Thursday, July 29, 2010

Good info on perfmon counters ...

Good info on perfmon counters from ...

Processor \ % Processor Time.

This counter is the overall measurement of when a server

is actively processing useful work. It measures when the processor is doing something other than the System Idle Process. When this counter is high, this means that the processor is actively processing useful work and you have efficient utilisation; it’s only a concern if users complain of poor server performance that corresponds with periods of high processor use. However, when this counter spikes to 100% – or 50% in a dual-processor system –

it can mean that one process is consuming an entire processor’s resources and needs attention.

System \ Processor Queue Length.

This counter shows how many instructions are currently “in line” for attention by the processor. When this counter goes much above zero, it is often an indication that the processor cannot keep up with the workload you are asking it to perform. A high count here can indicate that you need either a faster processor or fewer services running on the server.

System \ Context Switches / Sec.

A context switch occurs when a processor “switches” between which waiting instructions it is processing. As processors are only able to process a single instruction at a time, context switches give the illusion of multitasking. High levels of context switches are problematic, because of the resource overhead involved with swapping out what the processor is working on. In situations where too many actions are being required out of the processor at the same time, this can be a very high number. Typically, you’ll see very high figures with very old applications or on Terminal Servers where many users are running many processes at once.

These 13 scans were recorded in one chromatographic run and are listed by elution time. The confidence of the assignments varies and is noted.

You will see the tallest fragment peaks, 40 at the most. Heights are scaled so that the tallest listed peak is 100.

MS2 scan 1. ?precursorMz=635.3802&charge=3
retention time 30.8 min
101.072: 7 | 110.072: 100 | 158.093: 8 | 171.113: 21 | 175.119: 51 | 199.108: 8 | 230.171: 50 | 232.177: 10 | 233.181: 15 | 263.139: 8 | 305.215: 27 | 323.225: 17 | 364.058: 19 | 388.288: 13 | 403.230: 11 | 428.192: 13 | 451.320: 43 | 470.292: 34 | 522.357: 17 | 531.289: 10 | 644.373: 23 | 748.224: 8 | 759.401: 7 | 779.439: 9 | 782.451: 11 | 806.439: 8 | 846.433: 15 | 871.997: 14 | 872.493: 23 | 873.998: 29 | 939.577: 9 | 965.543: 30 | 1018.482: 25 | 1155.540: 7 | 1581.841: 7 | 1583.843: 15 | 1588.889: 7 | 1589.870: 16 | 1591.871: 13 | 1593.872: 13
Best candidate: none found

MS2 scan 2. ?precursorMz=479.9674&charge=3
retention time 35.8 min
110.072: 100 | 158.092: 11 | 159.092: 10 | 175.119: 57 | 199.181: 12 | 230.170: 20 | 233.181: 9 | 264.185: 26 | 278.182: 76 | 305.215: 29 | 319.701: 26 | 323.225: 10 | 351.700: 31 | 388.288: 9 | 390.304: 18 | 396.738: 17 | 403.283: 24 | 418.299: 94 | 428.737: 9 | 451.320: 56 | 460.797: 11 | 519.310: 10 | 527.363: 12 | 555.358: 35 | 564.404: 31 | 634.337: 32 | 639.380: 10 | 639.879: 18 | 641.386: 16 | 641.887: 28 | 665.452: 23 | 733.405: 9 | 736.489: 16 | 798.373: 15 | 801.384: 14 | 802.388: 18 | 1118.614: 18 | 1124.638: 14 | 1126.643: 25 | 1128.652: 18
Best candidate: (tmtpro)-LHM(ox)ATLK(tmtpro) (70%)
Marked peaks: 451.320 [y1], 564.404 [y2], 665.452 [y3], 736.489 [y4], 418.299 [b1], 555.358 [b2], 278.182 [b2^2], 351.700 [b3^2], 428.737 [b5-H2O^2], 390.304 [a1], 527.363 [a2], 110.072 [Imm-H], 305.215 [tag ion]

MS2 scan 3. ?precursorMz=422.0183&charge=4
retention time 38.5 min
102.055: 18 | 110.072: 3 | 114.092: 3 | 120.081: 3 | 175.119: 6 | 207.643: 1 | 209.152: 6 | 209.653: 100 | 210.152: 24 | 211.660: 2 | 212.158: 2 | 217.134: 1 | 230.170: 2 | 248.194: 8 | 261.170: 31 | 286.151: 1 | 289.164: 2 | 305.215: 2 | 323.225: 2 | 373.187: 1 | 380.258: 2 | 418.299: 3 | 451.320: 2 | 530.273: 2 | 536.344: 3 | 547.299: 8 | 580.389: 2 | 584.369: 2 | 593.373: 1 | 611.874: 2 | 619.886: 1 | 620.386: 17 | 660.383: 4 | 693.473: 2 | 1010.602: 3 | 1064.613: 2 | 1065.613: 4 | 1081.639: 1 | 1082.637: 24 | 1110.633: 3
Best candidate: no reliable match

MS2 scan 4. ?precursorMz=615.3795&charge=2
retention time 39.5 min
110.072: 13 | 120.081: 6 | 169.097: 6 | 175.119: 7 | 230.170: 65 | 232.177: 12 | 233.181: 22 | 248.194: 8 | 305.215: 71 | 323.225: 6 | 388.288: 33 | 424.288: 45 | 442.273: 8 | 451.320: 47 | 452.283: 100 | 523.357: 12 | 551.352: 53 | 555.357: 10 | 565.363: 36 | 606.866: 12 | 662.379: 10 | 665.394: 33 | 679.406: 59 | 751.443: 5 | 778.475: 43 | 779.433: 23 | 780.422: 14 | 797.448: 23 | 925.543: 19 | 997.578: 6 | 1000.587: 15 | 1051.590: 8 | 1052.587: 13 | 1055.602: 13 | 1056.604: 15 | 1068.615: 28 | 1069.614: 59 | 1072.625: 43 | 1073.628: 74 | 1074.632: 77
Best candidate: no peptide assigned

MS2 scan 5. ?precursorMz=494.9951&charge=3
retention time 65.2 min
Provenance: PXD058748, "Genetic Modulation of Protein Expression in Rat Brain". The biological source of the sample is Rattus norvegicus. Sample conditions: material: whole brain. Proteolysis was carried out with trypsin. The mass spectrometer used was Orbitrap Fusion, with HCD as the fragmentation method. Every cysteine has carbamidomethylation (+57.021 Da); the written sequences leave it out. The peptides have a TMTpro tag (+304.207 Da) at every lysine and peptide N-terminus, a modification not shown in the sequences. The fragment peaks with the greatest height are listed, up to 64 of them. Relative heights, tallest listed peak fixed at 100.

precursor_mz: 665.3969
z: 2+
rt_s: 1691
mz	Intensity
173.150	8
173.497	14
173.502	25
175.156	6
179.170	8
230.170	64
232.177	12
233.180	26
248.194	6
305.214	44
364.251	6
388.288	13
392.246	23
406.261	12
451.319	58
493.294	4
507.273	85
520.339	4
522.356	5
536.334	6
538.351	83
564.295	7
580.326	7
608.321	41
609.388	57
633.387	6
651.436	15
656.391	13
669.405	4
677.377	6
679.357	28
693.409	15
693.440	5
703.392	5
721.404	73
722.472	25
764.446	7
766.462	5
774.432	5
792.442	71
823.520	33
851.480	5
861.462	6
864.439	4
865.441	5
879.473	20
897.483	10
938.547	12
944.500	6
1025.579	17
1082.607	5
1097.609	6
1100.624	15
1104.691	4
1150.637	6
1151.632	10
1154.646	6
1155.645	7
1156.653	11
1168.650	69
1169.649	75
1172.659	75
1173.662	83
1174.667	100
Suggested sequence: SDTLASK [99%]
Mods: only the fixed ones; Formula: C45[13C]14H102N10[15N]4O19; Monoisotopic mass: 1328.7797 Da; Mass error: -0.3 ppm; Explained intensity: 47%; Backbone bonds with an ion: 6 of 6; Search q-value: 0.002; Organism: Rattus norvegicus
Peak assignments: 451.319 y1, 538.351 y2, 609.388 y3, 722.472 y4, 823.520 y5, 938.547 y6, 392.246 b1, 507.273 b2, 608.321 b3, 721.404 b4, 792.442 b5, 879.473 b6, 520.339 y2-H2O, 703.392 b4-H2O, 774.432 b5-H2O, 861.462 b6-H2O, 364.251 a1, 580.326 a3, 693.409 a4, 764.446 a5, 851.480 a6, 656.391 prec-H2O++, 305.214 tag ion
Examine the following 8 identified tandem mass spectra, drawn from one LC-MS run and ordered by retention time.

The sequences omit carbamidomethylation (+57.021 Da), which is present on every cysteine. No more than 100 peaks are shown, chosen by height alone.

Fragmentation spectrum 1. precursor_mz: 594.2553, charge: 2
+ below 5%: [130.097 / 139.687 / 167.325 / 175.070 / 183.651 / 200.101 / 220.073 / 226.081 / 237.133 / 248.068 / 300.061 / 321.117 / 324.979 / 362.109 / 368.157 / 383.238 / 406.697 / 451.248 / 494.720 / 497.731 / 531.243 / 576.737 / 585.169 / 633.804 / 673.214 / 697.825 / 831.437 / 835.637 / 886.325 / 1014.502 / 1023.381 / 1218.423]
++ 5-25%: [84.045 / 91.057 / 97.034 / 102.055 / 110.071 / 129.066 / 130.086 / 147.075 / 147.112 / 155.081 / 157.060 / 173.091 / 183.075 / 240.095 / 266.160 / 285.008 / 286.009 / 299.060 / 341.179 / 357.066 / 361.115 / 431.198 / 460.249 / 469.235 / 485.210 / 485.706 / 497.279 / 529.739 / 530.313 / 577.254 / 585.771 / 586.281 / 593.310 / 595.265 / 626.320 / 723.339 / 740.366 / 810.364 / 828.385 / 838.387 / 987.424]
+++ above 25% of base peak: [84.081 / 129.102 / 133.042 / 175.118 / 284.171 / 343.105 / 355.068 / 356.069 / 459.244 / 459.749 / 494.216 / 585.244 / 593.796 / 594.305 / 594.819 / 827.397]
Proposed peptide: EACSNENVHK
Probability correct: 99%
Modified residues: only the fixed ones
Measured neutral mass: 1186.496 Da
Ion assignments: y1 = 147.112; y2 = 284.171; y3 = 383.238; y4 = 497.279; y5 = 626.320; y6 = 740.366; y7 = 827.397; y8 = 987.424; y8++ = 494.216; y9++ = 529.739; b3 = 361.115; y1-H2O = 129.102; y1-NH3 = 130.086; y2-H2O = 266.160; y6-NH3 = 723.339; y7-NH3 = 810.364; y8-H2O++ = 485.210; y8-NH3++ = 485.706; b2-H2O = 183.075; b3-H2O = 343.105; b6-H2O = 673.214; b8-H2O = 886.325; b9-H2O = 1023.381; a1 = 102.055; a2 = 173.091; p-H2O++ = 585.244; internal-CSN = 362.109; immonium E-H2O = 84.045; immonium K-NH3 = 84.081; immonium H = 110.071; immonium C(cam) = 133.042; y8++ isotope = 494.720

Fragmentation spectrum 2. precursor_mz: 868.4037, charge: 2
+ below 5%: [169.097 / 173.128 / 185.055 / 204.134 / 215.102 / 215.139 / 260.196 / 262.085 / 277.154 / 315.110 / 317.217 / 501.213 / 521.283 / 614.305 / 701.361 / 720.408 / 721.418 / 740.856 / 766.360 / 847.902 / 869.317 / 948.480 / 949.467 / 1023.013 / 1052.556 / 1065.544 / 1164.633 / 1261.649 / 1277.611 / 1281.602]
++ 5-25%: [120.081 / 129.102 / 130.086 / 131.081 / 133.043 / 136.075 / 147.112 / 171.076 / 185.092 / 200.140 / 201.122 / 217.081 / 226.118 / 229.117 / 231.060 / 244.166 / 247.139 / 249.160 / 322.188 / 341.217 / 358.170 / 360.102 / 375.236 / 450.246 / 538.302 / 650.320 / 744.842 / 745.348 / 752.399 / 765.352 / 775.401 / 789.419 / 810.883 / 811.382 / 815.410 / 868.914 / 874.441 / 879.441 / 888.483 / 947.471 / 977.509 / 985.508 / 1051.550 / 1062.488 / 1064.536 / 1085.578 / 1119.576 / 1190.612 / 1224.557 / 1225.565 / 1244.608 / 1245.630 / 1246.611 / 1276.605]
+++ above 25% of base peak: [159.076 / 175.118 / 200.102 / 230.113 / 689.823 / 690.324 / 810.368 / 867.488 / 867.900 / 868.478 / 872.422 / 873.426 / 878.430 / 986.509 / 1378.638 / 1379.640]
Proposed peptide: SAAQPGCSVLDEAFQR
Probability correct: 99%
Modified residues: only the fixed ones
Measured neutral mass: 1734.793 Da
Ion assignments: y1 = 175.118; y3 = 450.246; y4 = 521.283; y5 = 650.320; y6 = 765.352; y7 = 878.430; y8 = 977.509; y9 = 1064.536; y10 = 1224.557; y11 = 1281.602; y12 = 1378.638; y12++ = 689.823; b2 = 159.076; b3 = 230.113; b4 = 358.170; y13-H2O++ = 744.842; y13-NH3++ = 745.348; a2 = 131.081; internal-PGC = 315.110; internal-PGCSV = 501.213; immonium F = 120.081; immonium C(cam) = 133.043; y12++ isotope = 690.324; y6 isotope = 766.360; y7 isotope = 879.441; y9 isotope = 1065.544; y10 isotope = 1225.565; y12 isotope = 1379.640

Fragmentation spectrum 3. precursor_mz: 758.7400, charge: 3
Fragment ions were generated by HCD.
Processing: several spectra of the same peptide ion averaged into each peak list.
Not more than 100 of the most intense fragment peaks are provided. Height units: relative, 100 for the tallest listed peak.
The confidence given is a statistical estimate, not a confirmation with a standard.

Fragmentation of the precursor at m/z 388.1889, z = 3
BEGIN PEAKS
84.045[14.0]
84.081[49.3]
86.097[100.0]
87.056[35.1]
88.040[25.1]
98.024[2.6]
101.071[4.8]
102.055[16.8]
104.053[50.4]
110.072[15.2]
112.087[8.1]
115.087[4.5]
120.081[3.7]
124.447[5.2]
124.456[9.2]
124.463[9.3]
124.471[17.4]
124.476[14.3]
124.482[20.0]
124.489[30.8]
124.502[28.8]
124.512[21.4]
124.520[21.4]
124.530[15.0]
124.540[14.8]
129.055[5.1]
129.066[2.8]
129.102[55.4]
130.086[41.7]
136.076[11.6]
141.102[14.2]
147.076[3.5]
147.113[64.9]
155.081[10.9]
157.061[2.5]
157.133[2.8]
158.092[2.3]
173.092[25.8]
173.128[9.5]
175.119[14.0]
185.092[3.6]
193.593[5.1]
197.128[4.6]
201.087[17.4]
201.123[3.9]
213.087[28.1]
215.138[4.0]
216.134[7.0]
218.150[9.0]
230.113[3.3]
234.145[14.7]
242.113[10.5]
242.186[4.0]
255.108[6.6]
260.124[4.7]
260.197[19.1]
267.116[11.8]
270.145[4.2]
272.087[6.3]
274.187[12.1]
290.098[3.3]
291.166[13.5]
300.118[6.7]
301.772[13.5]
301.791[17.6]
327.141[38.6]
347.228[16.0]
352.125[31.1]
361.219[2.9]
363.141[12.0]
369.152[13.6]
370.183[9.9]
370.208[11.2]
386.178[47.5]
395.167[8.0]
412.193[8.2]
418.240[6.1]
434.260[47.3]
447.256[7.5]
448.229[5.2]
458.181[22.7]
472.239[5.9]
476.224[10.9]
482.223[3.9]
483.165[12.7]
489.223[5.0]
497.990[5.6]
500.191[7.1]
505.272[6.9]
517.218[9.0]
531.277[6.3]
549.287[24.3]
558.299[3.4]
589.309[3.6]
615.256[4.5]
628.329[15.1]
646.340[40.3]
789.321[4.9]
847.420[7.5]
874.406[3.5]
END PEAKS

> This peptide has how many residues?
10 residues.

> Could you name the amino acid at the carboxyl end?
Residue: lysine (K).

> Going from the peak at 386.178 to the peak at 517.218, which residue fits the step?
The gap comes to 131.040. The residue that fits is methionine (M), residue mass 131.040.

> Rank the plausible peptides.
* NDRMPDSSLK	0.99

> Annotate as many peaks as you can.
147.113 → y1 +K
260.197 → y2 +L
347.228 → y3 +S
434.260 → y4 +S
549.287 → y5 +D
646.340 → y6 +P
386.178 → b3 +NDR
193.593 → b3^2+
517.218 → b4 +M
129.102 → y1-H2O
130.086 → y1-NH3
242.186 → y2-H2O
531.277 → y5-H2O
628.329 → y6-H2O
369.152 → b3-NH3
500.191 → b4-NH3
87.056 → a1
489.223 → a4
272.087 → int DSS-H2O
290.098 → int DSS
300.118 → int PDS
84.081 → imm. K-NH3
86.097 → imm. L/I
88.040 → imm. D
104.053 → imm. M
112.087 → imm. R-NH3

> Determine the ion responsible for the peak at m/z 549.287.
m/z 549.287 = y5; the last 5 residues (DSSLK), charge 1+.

Memory \ Available MBytes and Memory \ Pages / Sec.

These counters are useful for determining memory use on the server.

When a server processes its workload, it loads elements into memory for processing. When that memory begins to fill up, pages are swapped out of RAM to the disk. Since the disk subsystem is significantly slower than solid-state RAM, swapping usually involves a reduction in overall performance. Thus, the count of Available MBytes should be a number greater than zero, while the count for Pages / Sec should be a relatively low number.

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